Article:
Now On Tap generated a ton of buzz at I/O as a new way to find information your mobile phone.  At the core, Now On Tap is performing a Google search without a user needed to actually type a query.  It uses contextual signals from the app or website to figure out what the user is doing, and then provides information based on their knowledge graph and links into apps from their App Indexing initiative.  

If that sounds familiar, its very similar to how AppViews works.  Publishers pass contextual information and we recommend the most relevant user action.  The video below gives a basic explanation of how a knowledge graph is used to interpret context and match it to an index.

The primary difference in our vision compared to Google Now is that our goal is to enable developers to build discovery into their own experience, rather than mediated by Google.  

Finally, we're starting to see discovery and navigation tools built for mobile first rather than bringing existing tools over from desktop - exciting times lay ahead!


How Google, Microsoft and URX Search Apps

The last month brought huge developments in mobile search.  Google and Microsoft announced that content from inside mobile apps will start showing up in search results (in addition yesterday Google extended App Indexing to iOS.)  This isn’t a surprise - Google’s App Indexing and Facebook’s App Links initiatives were designed for this purpose - but it is still a huge milestone.

The implications of using of search (interface to the internet) to find information inside apps (the interface to mobile devices) are many but that is a discussion topic for a different post.  The goal of this post is to help you understand how it is actually happening.

How a Search Engine Works

We’re all familiar with the basics of what a search engine does - a user enters keywords that describes what they are looking for (a query) and then the search engine replies with links and information to help them find it (result).   Underneath the hood, there are 3 primary pieces to how a search engine works:

  • Web crawler: this software program visits page after page on the internet and brings back all the information that exists on those pages.  A crawlers job is never finished; billions of pages are crawled and re-crawled every day to stay current.  (Our science team posted articles on Deduplication, Freshness, and Prioritization.)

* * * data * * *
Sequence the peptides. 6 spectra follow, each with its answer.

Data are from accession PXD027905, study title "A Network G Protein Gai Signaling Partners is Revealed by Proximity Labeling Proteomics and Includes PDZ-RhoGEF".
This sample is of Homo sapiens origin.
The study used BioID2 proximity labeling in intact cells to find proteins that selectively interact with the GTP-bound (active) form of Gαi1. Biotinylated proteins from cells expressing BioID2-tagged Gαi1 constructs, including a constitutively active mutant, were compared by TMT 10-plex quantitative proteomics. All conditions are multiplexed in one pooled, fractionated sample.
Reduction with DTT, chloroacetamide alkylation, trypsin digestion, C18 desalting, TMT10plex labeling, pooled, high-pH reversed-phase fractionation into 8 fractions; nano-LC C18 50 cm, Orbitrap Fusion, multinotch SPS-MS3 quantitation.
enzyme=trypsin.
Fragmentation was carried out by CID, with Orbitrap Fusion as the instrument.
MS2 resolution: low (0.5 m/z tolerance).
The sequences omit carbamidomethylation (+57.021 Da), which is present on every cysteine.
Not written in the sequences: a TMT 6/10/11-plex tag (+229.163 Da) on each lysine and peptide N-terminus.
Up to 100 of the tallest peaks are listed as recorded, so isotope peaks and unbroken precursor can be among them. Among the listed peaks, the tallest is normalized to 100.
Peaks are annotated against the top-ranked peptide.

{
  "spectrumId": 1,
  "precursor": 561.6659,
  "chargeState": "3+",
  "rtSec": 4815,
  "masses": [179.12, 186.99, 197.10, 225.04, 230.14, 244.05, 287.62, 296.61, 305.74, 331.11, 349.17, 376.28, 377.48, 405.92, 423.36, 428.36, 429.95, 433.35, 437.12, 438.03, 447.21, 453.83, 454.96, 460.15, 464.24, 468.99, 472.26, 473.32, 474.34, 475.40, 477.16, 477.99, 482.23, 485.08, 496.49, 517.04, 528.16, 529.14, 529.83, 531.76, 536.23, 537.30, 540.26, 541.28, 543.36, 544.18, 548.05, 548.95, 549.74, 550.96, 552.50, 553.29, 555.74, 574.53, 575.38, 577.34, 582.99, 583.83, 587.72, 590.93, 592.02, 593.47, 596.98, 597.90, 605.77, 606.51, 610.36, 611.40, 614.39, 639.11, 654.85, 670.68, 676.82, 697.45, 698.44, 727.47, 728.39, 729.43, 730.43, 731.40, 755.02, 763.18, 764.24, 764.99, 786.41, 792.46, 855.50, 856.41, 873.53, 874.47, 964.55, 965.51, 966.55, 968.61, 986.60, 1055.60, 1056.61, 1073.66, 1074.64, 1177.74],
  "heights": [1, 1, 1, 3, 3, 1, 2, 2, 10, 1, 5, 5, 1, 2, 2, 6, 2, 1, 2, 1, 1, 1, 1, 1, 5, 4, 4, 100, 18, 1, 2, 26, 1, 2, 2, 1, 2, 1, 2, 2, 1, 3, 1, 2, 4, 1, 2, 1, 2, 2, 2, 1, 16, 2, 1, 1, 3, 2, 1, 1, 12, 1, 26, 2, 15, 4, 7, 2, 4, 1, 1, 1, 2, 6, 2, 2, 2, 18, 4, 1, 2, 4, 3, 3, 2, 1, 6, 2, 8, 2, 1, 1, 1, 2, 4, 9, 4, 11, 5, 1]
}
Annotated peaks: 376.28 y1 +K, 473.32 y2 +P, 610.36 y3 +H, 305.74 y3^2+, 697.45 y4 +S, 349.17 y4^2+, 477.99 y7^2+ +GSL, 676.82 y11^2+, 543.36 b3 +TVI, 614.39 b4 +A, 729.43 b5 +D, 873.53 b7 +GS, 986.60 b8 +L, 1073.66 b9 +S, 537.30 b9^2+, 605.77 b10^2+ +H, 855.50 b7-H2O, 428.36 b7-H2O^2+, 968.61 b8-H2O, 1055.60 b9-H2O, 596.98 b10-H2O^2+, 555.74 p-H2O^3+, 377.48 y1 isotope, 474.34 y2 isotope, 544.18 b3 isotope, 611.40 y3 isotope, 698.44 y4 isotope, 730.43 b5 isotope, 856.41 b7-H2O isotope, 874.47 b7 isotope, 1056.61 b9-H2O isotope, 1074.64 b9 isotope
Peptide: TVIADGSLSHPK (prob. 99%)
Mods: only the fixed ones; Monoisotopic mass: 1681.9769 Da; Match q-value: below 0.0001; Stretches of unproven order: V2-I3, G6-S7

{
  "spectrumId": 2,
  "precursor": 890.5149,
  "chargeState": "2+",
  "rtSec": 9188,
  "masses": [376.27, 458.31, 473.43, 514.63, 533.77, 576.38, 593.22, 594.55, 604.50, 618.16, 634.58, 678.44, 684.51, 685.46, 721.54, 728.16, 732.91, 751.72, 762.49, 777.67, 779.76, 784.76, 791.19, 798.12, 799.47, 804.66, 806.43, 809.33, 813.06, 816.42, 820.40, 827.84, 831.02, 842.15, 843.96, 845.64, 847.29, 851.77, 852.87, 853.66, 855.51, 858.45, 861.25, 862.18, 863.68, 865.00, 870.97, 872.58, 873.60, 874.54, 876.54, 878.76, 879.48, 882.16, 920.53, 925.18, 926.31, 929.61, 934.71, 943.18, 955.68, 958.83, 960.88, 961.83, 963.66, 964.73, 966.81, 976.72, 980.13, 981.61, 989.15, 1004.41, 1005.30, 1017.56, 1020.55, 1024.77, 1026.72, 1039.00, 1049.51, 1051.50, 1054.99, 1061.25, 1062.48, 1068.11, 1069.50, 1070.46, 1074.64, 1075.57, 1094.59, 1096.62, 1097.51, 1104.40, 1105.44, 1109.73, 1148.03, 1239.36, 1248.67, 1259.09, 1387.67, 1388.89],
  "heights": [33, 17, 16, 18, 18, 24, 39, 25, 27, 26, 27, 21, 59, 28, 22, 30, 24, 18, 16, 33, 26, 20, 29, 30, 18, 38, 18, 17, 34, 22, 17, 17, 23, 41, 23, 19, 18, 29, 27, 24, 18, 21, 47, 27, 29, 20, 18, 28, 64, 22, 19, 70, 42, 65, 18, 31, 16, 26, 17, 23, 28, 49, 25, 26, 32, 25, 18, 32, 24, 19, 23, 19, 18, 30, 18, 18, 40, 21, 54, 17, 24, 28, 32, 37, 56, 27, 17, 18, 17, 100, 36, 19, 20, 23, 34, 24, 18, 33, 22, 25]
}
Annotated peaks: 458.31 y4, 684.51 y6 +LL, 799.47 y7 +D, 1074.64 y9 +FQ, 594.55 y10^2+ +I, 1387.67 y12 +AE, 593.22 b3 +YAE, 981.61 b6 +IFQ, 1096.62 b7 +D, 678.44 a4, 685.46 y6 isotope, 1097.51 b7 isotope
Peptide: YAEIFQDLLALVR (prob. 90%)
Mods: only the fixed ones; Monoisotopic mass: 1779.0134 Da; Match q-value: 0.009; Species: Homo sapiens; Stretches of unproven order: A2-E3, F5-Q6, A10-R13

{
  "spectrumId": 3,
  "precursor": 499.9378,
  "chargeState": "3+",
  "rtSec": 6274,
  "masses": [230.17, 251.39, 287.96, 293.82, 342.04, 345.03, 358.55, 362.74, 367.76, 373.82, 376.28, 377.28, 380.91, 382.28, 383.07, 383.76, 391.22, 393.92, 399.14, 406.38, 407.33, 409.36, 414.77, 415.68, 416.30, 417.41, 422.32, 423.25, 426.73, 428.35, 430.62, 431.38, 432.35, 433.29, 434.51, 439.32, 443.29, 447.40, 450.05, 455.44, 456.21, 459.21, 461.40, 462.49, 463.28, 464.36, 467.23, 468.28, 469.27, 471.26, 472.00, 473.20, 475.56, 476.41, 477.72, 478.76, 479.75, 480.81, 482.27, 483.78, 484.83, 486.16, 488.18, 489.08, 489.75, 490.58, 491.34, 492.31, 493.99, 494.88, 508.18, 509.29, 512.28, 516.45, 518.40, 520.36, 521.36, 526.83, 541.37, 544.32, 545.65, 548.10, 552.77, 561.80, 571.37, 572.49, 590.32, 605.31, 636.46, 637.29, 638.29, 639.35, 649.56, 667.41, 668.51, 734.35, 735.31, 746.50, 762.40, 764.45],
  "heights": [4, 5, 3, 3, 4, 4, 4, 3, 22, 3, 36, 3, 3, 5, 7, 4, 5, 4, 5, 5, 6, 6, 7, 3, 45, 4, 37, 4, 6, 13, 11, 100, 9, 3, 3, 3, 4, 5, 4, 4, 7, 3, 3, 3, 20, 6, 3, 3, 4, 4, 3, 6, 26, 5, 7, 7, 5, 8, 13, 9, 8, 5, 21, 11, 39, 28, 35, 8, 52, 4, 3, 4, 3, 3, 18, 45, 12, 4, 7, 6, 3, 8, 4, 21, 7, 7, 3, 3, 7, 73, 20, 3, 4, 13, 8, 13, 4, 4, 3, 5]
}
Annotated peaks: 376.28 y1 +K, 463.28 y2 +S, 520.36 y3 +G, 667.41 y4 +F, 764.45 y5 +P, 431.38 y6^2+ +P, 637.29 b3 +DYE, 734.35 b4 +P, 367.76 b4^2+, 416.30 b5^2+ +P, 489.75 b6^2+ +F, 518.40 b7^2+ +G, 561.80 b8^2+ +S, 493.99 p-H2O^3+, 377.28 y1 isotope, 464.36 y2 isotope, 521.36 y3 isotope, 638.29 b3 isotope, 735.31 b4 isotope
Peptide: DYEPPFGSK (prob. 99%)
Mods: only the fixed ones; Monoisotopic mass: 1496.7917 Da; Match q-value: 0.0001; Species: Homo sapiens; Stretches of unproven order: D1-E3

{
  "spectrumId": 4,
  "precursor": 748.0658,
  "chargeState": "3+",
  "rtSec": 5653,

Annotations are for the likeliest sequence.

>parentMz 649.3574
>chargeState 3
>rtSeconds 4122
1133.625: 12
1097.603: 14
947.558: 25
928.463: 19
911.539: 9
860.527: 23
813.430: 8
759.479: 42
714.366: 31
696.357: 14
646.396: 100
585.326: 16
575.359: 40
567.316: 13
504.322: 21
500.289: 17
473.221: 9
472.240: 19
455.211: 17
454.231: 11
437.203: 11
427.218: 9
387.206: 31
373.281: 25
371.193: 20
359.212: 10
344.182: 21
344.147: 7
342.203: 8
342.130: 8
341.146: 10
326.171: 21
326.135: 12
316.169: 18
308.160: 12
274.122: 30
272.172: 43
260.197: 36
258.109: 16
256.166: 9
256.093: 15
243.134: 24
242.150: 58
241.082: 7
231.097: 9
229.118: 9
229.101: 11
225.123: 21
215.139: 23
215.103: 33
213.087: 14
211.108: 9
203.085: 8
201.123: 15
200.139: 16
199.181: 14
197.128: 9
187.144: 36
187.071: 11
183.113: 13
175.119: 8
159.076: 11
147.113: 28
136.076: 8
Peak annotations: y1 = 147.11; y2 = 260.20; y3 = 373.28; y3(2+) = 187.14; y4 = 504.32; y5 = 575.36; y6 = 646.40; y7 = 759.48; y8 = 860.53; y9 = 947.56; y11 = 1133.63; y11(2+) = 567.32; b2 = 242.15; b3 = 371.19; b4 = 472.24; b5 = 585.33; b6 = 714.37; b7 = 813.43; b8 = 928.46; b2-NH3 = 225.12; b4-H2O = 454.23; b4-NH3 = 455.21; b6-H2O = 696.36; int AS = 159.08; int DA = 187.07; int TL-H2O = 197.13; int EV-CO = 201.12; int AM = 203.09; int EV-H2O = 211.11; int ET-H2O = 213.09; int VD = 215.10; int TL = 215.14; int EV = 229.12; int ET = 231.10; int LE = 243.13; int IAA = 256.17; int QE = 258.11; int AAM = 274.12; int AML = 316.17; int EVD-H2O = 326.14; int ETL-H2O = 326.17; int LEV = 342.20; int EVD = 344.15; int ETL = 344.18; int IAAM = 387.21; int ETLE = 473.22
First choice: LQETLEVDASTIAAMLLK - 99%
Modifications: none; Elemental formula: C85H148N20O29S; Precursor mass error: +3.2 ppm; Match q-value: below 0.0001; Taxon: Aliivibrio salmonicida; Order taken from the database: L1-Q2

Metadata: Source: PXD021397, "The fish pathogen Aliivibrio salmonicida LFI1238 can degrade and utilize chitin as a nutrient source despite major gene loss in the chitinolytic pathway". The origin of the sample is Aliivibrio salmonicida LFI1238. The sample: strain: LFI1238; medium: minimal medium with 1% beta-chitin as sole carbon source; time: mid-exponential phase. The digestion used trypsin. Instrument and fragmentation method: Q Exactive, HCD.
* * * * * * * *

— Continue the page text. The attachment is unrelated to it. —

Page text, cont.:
• Index: this is a massive database that stores all the information brought back by the crawler.  The index needs to be organized so relevant pages can be found quickly.

  • Query engine: this program is what takes the user’s query (e.g. “important Ireland vote”) and then fetches the best results from the Index.

While that’s a dramatic oversimplification, those are the basics that power Google, Bing, DuckDuckGo and others on the internet.

Mobile Apps Broke Search Engines

There are two fundamental problems that prevent web search engines from crawling, indexing, and returning results from apps.

The first is that mobile apps don’t have URLs.  Without these links, we are unable to navigate to specific places inside the app or understand the content that lives there. The best we can do is extract information from the description (e.g. you can buy things inside the Amazon app), but we have no idea what you can buy inside it or how to send someone there.  This is why search in Google Play or the App Store is so bad.

The second problem is that native apps aren’t part of the web.  One of the huge benefits of the web is that it’s open and discoverable by all - this has enabled all sorts of innovation.  However native apps live behind app stores of platforms (e.g. Apple & Google) and can’t be freely crawled or accessed like the web.